Will Jets fans be cheering on Draft Day?
The best defense is a good offense. While the truth in that timeworn adage may be debatable on the field, inside Weeb Ewbank Hall the concept was in high gear as General Manager Terry Bradway, Head Coach Herm Edwards and new Director of College Scouting Jesse Kaye addressed the media at the team's 2003 pre-draft press conference. For the Gang Green brass, this was a day to set the record straight about the Jets' seemingly tumultuous offseason, and the message was clear: Things are going according to plan.
In assertive if not defiant tones, Terry Bradway responded to the second-guessing that has been swirling throughout the media and fan message boards in recent months. The GM insisted that - with the exception of Chad Morton - the departed free agents were not exactly pried from the Jets' fingers. "We lost one special teams player we would have liked to have kept. Every other decision we made was a decision we felt we could go another direction, and still improve our football team overall."
After watching Washington's ever-ludicrous Daniel Snyder dig surprisingly deep to relieve the Jets of four first-stringers, and after seeing Richie Anderson and rising star James Darling head for pastures of more greenbacks, reassuring words were just what some skittish Jets fans needed to hear. Indeed, the Jets did react quickly to fill the voids left by departed players, most notably replacing new Redskins John Hall, Randy Thomas and Laveranues Coles with veteran free agents Doug Brien, Tom Nutten and Curtis Conway. While those moves clearly gave the Jets precious wiggle room against the cap, did they make the Jets a better football team? "On paper, there have been some suggestions that we haven't gotten better, but I would take exception to that," countered Bradway. "No championships are ever won on paper, especially this time of year."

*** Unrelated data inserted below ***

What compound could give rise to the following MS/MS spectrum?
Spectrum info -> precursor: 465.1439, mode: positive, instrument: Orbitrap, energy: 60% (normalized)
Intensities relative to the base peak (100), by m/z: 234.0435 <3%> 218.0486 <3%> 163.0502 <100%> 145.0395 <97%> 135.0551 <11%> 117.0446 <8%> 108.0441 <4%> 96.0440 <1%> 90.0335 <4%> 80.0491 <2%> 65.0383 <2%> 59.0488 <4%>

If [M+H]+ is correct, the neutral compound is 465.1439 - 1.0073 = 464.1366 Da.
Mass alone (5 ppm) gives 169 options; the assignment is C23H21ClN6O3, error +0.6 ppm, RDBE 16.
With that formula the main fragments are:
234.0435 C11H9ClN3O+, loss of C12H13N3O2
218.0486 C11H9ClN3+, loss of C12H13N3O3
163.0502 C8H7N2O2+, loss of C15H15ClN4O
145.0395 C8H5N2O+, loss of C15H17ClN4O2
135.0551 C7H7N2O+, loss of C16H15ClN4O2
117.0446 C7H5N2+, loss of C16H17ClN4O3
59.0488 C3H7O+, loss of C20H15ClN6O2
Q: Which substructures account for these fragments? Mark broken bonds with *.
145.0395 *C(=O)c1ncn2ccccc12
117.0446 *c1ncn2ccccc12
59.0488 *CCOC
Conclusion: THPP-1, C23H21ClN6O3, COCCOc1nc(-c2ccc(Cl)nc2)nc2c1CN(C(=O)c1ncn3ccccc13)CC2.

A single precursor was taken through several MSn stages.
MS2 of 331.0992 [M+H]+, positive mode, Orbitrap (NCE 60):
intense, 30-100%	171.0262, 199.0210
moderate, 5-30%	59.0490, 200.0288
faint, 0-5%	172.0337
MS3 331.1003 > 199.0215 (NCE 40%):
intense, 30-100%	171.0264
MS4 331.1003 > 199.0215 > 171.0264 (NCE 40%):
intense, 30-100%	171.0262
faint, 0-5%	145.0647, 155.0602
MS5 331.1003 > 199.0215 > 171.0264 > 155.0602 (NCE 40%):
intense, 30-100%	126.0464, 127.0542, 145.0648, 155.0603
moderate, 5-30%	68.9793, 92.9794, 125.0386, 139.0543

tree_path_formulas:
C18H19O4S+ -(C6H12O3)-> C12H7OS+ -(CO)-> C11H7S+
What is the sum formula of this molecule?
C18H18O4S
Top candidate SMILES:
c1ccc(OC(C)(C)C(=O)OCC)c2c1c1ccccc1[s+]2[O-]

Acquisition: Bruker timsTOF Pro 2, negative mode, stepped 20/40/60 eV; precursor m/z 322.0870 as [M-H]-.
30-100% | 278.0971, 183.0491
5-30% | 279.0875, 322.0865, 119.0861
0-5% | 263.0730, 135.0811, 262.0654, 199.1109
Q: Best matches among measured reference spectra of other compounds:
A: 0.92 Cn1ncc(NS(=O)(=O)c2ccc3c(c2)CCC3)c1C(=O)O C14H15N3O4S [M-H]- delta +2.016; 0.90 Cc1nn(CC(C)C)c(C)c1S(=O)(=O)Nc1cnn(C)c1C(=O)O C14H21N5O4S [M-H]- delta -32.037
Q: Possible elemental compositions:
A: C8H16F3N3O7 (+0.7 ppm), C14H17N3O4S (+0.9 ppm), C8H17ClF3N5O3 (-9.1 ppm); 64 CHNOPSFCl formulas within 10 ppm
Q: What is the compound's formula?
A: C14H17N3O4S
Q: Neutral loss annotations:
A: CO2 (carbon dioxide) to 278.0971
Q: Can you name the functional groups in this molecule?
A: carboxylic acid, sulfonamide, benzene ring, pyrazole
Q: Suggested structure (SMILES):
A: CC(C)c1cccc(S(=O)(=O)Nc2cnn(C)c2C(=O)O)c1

True. But this time of year is when winning programs put the championship pieces into place. And according to Coach Edwards, after two full seasons of working together and winning, the Jets braintrust is now clearly of one mind when it comes to determining the type of talent that can help bring the team to the promised land. On draft day, it's about drafting for attitude and character as much as for ability. It's about finding guys that will most readily and eagerly plug into The Program. "The first year, I don't think they (the scouts) really knew the method we were trying to do as a staff," Edwards explained. "Jesse (Kaye) and those guys now, going into our third season, they understand the process. Certain players don't fit here. They might fit somewhere else, they might be good players, but they don't fit here."
With a total of 9 picks in the upcoming draft, the Jets have cut no corners to ensure that when they're on the clock, they'll know who fits and who doesn't. Jesse Kaye's staff made over 1,000 visits to over 250 schools, scouted 150 games and wrote over 4,000 reports on more than 1,100 players. And as the first day glare of marquee names fades into day two of the draft, that homework will become the basis upon which much of the Jets' fortunes lie over the coming years. "The true essence of a good draft is the second day," Edwards said. "Its the players you pick up the second day that make your football team. Those are the jewels. The fourth, fifth, sixth, seventh round players...those are the guys you have to understand how to evaluate, so they can help your team win."
With depth needs on both sides of the ball and a stated belief that their 2003 starters are already on the roster, it seems unlikely that the Jets will package their two first round picks to move up and grab a top-five talent. "I don't feel like there's a player on the board right now that is probably worthy of that based on our evaluations," said Bradway. "There really isn't a pressing need to bring a starter in, even in this draft. If you look at our football team, we've got solid starters at every position. There isn't a position where we feel a young guy is going to come in and take that job." While the young guys may not come right in and take starting jobs, Edwards drove the point home that every one of them would do job one from day one: Fit into The Program. "If we draft 'em, they're going to fit. Period."